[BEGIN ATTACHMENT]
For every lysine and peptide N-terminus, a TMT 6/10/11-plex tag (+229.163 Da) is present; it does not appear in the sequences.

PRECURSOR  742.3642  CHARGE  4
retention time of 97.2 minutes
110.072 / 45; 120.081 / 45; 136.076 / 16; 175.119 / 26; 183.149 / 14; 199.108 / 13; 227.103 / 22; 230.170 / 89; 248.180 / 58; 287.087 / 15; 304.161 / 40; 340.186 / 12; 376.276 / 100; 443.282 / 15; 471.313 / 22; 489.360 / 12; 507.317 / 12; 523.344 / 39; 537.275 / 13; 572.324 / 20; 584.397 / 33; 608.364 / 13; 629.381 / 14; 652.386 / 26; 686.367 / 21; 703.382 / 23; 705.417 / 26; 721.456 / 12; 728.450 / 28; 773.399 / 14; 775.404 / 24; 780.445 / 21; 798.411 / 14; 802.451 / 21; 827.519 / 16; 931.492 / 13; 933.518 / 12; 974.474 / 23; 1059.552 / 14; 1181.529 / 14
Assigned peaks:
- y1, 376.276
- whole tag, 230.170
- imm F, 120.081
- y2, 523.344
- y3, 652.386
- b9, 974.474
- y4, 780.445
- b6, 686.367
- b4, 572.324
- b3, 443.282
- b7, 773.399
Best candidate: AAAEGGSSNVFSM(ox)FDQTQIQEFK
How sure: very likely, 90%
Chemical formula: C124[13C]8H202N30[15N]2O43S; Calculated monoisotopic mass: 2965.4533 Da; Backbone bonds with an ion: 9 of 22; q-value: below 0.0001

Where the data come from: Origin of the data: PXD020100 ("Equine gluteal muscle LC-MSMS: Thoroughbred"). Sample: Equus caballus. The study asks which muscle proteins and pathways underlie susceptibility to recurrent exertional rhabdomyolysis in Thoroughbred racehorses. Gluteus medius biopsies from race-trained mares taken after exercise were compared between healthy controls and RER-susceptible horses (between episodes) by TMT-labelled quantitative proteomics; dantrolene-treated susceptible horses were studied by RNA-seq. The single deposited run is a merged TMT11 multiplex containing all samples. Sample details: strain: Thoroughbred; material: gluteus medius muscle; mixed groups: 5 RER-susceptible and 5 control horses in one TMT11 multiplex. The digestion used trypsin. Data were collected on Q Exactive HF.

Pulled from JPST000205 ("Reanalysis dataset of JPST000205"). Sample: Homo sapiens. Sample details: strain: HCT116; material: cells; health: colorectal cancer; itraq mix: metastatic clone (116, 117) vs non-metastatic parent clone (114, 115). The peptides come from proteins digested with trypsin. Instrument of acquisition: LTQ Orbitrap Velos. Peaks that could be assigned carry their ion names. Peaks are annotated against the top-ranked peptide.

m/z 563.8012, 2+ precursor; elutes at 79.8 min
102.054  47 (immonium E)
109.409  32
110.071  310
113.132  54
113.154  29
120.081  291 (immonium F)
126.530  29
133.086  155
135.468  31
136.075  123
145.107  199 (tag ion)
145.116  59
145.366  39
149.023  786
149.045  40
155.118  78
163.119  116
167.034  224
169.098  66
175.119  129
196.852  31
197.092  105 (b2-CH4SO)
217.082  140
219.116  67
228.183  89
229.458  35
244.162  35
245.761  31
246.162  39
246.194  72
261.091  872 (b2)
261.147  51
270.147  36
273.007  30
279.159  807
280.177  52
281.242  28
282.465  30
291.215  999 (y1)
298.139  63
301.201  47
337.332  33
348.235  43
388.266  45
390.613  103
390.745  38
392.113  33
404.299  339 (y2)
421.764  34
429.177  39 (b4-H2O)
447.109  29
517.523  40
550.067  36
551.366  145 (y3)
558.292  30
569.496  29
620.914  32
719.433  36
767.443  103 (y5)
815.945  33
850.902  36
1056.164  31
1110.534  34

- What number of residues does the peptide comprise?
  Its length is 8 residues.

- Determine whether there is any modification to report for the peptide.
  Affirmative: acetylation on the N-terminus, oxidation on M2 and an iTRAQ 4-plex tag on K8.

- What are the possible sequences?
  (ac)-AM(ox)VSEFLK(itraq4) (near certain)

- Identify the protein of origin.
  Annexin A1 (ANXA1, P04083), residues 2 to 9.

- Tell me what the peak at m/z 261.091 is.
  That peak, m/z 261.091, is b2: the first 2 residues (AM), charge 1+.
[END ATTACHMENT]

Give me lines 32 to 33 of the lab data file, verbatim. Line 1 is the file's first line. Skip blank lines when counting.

136.075  123
145.107  199 (tag ion)